cliffs. Tho elephant In its wild stnte
enn go over or down nenrly anything,
nnd one tusker In escaping a hunting
' party of Europeans was found to have
gone up a precipice 30 feet high at
an angle very little short of perpendic
ular. Mules Are Fed Raw Eggs.
All transportation In Bhutan Is on
tho backs of animals, nnd a queer
array oftwo and four-footed creatures
It is, ranging from coolies at one end
of tho scalo to pack-sheep at tho other
and Including elephants, mules, don
keys, ponies, yaks and oxen. Mules
nre tho stand-by for use on tho inoun
tnln trails, and tho Bhutnncso manage
to keep them In good condition despite
their strenuous employment. Whether
their odd custom of feeding tho mules
n concentrated emergency ration of
raw eggs has anything to do with the
good condition of the pack nnimnls is
not clear; certainly there are few
sights queerer than that of Bhutanesc
mule tenders, just heforo a strenuous
climb, breaking eggs like an American
soda-water vender, dumping them Into
n horn, and pouring them down the
throats of the animals.
One of the most distinctive things
about Bhutan Is Us architecture. He
llglon nnd war have been the chief
fuctors In molding it. Most of the
villages or towns are citadels or forts
nnd monnsterles combined. And they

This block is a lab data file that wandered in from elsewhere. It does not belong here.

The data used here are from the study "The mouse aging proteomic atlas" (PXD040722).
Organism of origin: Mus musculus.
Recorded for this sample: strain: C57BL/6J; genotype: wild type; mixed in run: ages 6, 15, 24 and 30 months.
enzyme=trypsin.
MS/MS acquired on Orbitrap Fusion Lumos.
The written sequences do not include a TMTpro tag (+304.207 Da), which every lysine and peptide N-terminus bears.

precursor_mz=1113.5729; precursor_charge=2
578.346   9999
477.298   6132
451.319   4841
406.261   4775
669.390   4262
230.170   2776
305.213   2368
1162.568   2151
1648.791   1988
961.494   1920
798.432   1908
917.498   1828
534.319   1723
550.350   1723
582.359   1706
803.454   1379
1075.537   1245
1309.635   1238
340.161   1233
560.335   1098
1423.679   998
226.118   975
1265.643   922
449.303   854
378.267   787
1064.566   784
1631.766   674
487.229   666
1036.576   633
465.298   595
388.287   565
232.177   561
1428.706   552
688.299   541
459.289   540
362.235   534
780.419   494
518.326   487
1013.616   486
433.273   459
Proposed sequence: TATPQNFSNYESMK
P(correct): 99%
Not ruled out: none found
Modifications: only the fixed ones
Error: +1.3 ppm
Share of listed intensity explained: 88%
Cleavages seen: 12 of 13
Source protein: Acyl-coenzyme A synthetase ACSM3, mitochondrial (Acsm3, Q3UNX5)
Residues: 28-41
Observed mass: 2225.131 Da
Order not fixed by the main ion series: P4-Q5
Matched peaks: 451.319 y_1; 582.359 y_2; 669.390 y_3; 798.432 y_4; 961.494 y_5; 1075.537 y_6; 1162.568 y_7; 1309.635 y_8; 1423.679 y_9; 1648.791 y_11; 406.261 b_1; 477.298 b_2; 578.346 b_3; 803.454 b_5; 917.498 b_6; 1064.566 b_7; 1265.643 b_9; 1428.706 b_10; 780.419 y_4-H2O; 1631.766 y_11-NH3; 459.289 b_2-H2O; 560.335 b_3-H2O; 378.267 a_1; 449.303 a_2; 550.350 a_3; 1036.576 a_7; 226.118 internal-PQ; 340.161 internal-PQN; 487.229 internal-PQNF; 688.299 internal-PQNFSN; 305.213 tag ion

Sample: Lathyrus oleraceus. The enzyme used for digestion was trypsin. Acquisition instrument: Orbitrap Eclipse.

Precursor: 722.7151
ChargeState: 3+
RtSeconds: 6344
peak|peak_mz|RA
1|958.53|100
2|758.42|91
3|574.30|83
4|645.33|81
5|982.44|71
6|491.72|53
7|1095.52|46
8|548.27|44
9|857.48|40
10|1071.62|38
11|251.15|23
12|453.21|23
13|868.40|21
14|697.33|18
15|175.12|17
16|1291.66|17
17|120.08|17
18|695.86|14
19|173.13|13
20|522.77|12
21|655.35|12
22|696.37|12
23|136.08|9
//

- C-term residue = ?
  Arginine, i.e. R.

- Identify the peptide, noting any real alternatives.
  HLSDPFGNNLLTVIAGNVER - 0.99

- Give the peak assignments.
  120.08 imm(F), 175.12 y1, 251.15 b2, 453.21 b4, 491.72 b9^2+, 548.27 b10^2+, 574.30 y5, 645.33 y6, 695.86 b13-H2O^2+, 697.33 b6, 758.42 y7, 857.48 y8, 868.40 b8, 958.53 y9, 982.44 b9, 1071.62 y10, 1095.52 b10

are truly "castles In the nlr" huge
piles usually perched on some dom
inating ridge or cliff brink or against
the side of n seemingly unattainable
precipice. One striking nrchltccturnl
fenturc is that all the walls have n
distinct slope Inward ns they rise.
The observer wonders wliero this form
of architecture came from; whothei
It came tvn this remote nnd Inac
cessible region In tho HImulnyns
through the Akkndlnns, Babylonians,
Assyrians and Perslnns from Egypt or
whether the center from which tho art
spread was founded by a race which
had Its habitat somewhere In Amu.
Not ninny years ago Bhutan wits tho
scene of seemingly unending wars and
raids between factions of its turbulent
hlUmcu. It was ruled jointly by n
religious nnd lay ruler. Since 1007 It
tuts become a kingdom nnd pcaco seems
to have settled upon It. Many a Junglo
hillside has given way to rice Holds
nnd tea gardens.
Bhutan's feudal system Is very close